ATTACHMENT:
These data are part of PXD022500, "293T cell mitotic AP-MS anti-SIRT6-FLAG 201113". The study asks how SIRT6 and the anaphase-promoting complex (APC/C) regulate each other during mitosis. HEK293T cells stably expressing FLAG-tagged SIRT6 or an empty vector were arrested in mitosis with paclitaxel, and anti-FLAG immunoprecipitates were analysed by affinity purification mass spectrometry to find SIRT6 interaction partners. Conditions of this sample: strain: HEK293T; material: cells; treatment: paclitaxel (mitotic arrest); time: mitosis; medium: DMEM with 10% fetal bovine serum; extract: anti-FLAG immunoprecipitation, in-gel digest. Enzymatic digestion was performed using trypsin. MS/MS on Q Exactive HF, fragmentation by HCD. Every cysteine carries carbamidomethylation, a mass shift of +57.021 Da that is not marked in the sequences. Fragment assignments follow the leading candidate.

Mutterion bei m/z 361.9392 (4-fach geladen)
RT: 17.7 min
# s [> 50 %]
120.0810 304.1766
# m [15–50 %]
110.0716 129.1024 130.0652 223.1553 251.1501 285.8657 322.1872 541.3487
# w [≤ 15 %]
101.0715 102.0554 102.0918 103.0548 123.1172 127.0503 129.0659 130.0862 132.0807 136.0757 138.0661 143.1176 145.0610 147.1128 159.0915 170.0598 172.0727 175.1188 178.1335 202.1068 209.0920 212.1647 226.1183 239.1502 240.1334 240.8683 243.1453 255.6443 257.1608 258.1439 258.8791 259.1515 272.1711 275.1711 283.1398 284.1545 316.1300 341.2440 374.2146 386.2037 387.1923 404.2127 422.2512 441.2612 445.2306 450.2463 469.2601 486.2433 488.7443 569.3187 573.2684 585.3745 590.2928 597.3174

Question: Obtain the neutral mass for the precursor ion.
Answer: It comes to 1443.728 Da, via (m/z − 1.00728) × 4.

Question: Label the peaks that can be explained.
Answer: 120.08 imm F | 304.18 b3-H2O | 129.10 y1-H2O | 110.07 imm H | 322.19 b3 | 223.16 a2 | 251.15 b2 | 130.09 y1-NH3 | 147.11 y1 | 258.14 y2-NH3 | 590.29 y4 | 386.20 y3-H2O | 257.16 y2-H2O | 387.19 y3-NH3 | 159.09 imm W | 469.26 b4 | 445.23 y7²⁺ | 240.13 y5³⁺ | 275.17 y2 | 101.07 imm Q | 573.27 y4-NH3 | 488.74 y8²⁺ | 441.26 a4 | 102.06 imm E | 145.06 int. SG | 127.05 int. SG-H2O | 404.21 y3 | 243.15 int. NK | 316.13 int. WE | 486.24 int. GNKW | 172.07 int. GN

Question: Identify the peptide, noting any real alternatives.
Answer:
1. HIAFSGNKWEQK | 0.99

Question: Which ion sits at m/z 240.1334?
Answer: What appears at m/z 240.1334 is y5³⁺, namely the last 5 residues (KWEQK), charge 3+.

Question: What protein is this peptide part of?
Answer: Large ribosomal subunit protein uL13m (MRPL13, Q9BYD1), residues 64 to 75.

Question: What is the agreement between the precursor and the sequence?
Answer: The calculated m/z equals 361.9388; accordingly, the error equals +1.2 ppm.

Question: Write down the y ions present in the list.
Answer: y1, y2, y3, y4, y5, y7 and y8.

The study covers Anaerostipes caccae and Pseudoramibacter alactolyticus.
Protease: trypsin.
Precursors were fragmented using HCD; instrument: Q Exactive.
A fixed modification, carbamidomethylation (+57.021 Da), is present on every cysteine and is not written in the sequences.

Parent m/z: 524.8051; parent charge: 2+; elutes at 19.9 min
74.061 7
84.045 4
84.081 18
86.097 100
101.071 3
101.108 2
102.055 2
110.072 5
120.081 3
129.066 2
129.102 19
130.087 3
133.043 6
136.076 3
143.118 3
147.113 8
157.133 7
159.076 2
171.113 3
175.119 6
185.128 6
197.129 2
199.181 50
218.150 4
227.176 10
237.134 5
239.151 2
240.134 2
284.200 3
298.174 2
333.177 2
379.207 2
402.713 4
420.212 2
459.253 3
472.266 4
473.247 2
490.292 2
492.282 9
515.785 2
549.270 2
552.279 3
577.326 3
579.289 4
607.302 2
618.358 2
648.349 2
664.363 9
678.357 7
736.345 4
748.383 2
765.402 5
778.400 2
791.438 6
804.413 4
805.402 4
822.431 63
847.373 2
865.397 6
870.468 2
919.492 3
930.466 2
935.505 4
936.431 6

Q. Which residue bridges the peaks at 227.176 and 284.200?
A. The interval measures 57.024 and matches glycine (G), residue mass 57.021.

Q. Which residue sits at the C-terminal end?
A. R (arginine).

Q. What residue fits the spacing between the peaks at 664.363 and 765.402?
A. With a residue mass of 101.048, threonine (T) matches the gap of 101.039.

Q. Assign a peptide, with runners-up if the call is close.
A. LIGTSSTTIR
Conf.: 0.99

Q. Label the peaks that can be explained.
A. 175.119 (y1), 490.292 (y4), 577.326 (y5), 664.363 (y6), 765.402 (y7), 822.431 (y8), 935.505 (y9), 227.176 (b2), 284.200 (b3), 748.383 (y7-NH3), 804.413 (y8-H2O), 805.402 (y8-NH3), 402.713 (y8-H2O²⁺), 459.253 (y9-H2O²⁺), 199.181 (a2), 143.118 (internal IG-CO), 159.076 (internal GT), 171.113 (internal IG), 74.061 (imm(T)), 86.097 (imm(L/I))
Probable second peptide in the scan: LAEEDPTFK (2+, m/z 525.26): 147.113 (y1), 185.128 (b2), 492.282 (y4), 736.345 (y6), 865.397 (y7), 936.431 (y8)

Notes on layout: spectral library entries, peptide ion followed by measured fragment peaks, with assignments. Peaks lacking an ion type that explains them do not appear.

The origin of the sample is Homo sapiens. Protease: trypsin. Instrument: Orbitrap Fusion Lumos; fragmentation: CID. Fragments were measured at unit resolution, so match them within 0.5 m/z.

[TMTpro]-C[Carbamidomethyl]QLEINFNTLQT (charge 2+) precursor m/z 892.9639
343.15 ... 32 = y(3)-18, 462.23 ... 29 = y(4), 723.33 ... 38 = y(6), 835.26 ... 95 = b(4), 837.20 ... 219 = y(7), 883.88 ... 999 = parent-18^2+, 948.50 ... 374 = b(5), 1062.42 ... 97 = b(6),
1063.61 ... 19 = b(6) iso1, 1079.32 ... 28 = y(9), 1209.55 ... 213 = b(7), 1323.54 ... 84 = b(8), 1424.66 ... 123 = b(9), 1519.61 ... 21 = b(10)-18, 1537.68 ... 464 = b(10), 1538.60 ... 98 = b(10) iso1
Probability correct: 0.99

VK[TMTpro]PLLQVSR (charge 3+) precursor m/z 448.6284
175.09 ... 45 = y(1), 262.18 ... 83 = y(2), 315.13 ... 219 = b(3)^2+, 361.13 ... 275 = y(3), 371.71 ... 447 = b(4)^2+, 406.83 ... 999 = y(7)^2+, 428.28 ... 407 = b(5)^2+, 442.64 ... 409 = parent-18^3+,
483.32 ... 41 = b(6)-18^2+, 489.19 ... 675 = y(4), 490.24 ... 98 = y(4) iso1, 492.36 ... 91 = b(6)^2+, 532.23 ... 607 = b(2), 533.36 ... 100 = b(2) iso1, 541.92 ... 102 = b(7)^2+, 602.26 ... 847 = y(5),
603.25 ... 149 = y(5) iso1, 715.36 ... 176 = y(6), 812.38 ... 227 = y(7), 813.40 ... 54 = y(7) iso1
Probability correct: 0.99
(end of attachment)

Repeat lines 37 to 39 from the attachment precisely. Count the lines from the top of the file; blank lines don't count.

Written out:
110.072 5
120.081 3
129.066 2